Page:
The Stop-Loss Myth

I’m sure everyone has been presented with the following logic: put in a ‘stop-loss’ at some arbitrary amount, say losing 1%. Then, your payoff distribution is tilted towards infinity, as shown above. It’s like the idea of going to Vegas, and saying you will stop when you lose $500, so you think that you still have an equal chance of generating those +$500 and up numbers, and the bad outcomes are just truncated at -$500. Alas, it doesn’t work like the graphs above. Instead, it generates the graph below, with a lot of probability mass at the stop-loss point:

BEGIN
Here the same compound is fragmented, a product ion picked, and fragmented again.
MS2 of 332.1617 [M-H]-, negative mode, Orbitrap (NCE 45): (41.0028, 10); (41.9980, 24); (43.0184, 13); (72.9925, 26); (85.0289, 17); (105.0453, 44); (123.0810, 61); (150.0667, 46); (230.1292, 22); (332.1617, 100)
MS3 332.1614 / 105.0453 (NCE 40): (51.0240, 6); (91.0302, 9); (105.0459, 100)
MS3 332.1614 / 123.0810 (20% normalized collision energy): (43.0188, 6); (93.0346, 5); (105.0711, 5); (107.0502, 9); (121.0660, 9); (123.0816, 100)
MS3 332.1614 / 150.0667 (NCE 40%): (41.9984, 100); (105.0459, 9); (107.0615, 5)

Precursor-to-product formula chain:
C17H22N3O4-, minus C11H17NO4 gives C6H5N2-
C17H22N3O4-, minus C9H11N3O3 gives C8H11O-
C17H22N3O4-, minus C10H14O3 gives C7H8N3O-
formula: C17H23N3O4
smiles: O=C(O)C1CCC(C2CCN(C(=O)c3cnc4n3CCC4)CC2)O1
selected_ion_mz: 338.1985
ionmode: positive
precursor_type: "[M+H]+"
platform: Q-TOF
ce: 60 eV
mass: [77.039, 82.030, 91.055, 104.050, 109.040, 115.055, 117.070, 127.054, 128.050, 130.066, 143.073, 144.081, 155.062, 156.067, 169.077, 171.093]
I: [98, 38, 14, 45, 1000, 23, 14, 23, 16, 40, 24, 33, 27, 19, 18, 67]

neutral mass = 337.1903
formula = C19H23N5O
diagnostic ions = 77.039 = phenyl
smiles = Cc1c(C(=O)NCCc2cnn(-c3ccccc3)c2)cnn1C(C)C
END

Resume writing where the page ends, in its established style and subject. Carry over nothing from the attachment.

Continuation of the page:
From a nice little paper by Detko, Ma and Morito (2008).

About Eric Falkenstein 136 Articles

Eric Falkenstein is an economist who specializes in quantitative issues in finance: risk management, long/short equity investing, default modeling, etc.

Eric received his Ph.D. in Economics from Northwestern University , 1994 and his B.A. in Economics from Washington University in St. Louis, 1987

He is the author of the 2009 book Finding Alpha.

Visit: Eric Falkenstein's Website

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